CAP: Okay, shout it out, who do you think is the bravest character in the book?

KIDS (gleefully): Dot!!

CAP: What makes her brave?

(They raised their hands and gave me a bunch of really good answers here—she stood up to a bear even though he could eat her, she told her parents what she thought even though they didn’t agree, etc.)

CAP: Okay, wait, I’ve forgotten, who did you say you wanted to be? Shout it out.

And here this hilarious thing happened, where all of the girls—and some of the boys—shouted “Dot!” with great enthusiasm, and several of the boys shouted “Wolfie!” with equal enthusiasm, and about a dozen of the remaining boys sat there with their mouths half-open, unable to decide. You could watch the gears turning behind their eyes. Some of them mumbled “Wolfie” a beat behind everyone else, and some of them said “Dot,” and some of them didn’t say anything at all.

I asked a different question, and we moved right along, and eventually the projector was fixed and the presentation went on as scheduled.

Who would you want to be? It’s a game, an idle one with no winners or losers. Try these lives on for size and see if one of them fits. No winners and no losers, but that doesn’t mean you won’t find yourself unexpectedly discomfited when the person whose life intrigues you most doesn’t look, talk, think, or act like you. You like people across a range of genders and they only like girls, and you have to wrap your head around how that matters to you. They have all of the skills you covet, but they also have a terrible singing voice, and singing is the primary thing in your life after food and water. They have blond hair and you like your brown hair; is that a sticking point for you? Do you find yourself trying to squish and twist the text to accommodate the parts of yourself you can’t give up, or are you willing to stretch yourself instead?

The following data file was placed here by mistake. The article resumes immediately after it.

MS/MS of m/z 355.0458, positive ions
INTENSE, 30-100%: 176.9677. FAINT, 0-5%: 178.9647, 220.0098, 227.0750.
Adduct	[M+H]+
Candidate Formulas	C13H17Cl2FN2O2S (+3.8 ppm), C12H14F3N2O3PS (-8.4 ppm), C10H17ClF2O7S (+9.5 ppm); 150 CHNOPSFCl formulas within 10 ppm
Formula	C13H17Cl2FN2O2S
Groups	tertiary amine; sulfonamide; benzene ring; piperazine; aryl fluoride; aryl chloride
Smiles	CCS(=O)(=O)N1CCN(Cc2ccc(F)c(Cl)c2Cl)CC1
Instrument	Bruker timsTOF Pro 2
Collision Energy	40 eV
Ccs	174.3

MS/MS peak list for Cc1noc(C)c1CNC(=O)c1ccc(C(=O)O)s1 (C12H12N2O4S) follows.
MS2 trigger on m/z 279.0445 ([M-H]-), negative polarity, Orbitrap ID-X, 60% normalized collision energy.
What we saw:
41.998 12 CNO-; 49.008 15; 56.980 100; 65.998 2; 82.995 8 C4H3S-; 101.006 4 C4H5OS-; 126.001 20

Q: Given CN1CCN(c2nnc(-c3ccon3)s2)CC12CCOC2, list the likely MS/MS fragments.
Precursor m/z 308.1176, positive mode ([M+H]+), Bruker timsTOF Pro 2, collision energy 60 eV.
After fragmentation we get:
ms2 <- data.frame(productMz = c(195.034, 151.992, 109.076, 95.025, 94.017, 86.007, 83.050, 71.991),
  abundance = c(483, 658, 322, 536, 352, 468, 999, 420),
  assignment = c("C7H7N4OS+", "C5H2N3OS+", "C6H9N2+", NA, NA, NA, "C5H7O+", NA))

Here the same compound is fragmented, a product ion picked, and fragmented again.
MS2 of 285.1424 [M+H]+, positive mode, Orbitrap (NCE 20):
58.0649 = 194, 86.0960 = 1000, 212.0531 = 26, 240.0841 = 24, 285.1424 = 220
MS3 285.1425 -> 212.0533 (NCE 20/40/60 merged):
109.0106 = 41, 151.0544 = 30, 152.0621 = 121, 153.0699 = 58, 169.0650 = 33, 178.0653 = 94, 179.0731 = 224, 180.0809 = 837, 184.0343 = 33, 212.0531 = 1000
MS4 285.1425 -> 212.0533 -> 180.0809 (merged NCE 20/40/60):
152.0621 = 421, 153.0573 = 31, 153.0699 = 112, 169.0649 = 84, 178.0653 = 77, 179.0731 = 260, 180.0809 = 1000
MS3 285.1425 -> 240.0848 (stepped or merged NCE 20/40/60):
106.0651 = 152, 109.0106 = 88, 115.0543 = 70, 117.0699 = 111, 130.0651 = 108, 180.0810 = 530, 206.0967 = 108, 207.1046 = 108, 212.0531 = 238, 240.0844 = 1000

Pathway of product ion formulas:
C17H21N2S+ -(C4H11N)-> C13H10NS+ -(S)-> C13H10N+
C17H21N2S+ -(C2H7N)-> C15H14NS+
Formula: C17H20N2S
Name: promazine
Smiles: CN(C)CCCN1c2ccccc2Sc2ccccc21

Plenty of people have already talked about how good it is for us to get outside of ourselves like that sometimes, and how important it is to tell a broad swath of stories because of that. We repeat aphorisms on the subject from Atticus Finch, Martin Luther King, Jr., and Abraham Lincoln. Chimamanda Ngozi Adichie’s TED talk “The Danger of a Single Story” is my favorite examination of the subject; she’s compassionate and needle-sharp at once.